And then I decided that having to come up with the phrase “working stiff,” just to carry on the short i from “dwindling rivulet down Volynkina,” was too clunky, too forced. And then I ended up questioning “derelict” for пустынно here. We can have derelict buildings in English, but does “derelict” apply to spaces that are open and mostly empty anyway? I started to feel that replicating the repetition of ы was causing odd collocations and making me add length without getting the corresponding “aesthetic ROI.” I came up with something that dialed back on the soundplay in favor of Ksenia Buksha's other stylistic elements, like her compactness and striking imagery:

Each morning, a dwindling rivulet creeps down Volynkina Street. Its traces are fading. The pondside park is vacant. The factory courtyard’s a blank space.

I lose the exact repetition of пустынно: instead of the repeated “derelict” I use two different words, “vacant” and “blank space.” I do have assonance there, though. Plus, “vacant” and “blank space” call back sonically to the words “traces” and “fading,” so there is also an echoing between sentences like there is in the original. And overall, it’s tighter (38 syllables as opposed to 47) and it explains less. This is better.

Here’s another example of a passage from the novel that I found beautiful, and what I did to try to re-create it. This is from the wistful chapter 34, where a young director does his best to allow a retired engineer to keep being part of the factory.

Наступает ночь, чёрная и ветреная, как и прошлая ночь. Ветер воет в дымоходах и вентиляции, свистит в скважинах. Черный цвет заливает всё. У чёрного множество оттенков. Блестящий чёрный и прозрачный, густой и жидкий чёрный.

Here you have the repeated round o (ночь, чёрная, прошлая, ночь, воет, дымоходах, чёрный, всё, чёрного, множество, чёрный, густой, чёрный); we have the repeated word чёрный; we have assonance on the letters н and в; and we have a concentration of sibilants and plosives in the last sentence. There’s a lot packed into this; it’s aesthetically dense.

Here is a basic English translation, essentially a crib, of this passage:

It’s coming on night, black and windy like last night. The wind howls in stovepipes and vents, it whistles in cracks. Black color pours over everything. Black has a multitude of shades. Shining black and transparent, thick and thin black.

No noticeable repetition in this word-for-word trot. How do I bring this up to the aesthetic density—i.e., the beauty—of the original?

The key words in the translation are чёрная ночь, which mean “night” and “black,” and you can't miss the big fat round o’s in them. I really wanted to pull that out and play on it the way the original does. Unfortunately, “black” and “night” don’t share a vowel the way черная ночь does. So I chose one sound: the diphthong ai from “night.” I needed some alliteration, too, so I started with наступает ночь = “Night draws on,” choosing “draws on” for наступает to produce two n’s in my opening phrase the same way that наступает ночь has two н’s. Then I wrote down the vowel sounds from those words: EYE AH AH. Okay, there is my sound palette; now to choose words accordingly. Now on to the thesaurus page of dictionary.com to look at the synonym clouds, scanning all the columns for words with these sounds, EYE and AH. Not too hard: “cries” and “whines” instead of “howls” and “whistles.” Aha, but now what do I do with у чёрного множество оттенков? To replicate this effect of all those long, open o’s, I needed something with the meaning of множество (multitude, many) that also has the sound EYE from my own key word, “night.” This is where the brainstorming comes in: night is rife with, is comprised of, has diverse throngs . . . but I didn’t like any of them. Too wordy. So I recast the image, freed myself from the meaning, so I could use different lexical tools to create a similar effect. I chose the actual word “eye” and came up with this:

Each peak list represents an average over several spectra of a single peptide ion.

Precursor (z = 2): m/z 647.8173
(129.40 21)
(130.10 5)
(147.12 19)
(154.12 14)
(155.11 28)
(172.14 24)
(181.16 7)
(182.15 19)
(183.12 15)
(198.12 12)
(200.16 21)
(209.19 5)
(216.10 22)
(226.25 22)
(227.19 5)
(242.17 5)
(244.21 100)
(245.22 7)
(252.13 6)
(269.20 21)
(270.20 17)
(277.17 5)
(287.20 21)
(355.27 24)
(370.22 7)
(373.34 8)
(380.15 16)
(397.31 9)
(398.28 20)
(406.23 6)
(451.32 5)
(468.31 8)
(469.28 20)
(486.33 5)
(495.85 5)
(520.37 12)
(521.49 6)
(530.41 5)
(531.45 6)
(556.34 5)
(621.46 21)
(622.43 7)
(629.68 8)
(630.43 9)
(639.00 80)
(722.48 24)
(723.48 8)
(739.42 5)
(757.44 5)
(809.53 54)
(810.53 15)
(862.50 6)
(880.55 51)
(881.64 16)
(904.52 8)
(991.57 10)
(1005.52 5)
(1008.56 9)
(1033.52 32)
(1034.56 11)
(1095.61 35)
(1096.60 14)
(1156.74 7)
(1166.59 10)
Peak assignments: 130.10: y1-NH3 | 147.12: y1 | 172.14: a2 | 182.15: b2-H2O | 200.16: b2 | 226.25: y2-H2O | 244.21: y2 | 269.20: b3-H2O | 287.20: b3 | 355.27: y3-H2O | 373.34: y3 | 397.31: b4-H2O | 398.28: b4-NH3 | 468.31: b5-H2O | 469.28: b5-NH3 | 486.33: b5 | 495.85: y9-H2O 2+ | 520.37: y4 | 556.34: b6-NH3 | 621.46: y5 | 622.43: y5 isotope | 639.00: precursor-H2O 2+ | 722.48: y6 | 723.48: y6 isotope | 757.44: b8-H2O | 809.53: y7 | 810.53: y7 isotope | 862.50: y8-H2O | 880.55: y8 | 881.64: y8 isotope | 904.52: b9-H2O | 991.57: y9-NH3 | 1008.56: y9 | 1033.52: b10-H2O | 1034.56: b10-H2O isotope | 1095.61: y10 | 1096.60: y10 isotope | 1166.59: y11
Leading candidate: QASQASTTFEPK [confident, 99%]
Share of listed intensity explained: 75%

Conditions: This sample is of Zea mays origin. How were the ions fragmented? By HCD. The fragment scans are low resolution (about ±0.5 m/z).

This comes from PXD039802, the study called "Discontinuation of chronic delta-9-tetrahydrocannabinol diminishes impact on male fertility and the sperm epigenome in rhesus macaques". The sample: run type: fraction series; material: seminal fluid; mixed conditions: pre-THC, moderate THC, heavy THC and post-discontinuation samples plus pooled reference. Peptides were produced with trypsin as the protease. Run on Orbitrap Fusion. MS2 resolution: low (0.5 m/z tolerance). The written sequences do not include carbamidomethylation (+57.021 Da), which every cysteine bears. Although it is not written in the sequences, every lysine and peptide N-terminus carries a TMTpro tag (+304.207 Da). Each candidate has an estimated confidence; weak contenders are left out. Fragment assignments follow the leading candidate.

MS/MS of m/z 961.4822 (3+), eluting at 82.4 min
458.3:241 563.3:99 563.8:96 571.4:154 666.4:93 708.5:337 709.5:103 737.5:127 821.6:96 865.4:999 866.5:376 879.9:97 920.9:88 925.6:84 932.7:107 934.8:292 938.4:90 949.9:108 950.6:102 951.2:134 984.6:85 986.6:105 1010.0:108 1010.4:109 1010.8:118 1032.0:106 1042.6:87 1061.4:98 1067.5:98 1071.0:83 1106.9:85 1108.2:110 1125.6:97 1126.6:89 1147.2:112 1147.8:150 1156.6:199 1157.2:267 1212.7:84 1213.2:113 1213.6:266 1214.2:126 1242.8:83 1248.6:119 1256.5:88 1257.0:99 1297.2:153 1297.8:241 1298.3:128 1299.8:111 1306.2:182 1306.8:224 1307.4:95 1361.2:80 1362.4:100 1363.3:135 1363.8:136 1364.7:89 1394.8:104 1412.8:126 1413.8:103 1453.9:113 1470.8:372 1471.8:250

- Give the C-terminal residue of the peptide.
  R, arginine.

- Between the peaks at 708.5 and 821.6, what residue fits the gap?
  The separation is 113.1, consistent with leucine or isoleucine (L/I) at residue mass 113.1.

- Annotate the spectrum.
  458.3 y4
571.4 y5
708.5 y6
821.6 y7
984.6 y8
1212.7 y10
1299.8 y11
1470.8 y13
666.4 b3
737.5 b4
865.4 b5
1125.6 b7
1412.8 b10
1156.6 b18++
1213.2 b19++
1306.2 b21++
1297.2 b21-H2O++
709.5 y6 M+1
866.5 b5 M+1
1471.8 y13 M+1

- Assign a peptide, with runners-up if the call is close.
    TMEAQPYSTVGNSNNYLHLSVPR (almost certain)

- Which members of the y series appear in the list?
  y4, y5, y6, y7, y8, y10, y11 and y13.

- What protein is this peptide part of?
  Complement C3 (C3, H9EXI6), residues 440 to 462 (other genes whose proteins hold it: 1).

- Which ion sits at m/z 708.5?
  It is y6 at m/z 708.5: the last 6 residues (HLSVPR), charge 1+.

Night draws on, black and windy like last night. The wind cries in the stovepipe and vents, it whines at all the windows. Everything’s awash in the color black. Black offers the eye many shades. Brilliant black and transparent black, thick black and thin.

This has assonance on the diphthong ai/eye, it has alliteration on the letter w, it has the initial vowel of “awash” and “offers” linking two sentences, it has lots of plosive b’s, t’s, and k’s in the last sentence. That’s a level of aesthetic density I can live with.

And then it’s on to tackle the next beautiful sentence.

Translators will always be inadequate to the task of translation, but we will always translate anyway.

Translators will always be inadequate to the task of translation, but we will always translate anyway. It reminds me of Khodzha Z from The Freedom Factory, when he returns to the factory after a long absence and sees the love of his life, M. It’s impossible to speak to her, just as it’s impossible to translate; but speak—and translate—we must:

Oh my goodness gracious, it’s Khodzha! Z blinks. He’s blinded. Forget “to heck with her.” His mouth is dry. Her eyes are even greener. Z tries to speak: M. He takes off his glasses, wipes them. He rubs his bald spot. He stands up and tugs his jacket down. Easy now, need to say it just the right way. My dear M, they haven’t changed you a bit.

Crawfordsville, Indiana

Anne O. Fisher’s latest translation is Ksenia Buksha’s novel The Freedom Factory (2018), published by Phoneme Media. With poet Derek Mong, Fisher co-translated The Joyous Science: Selected Poems of Maxim Amelin, winner of the 2018 Cliff Becker Book Prize in Translation (four of Amelin’s poems appeared in the September 2017 issue of WLT). With bilingual writer Margarita Meklina, Fisher co-edited the folio Life Stories, Death Sentences: Contemporary Russian-Language LGBTQ+ Writing, forthcoming in In Translation in conjunction with Pride Month 2019.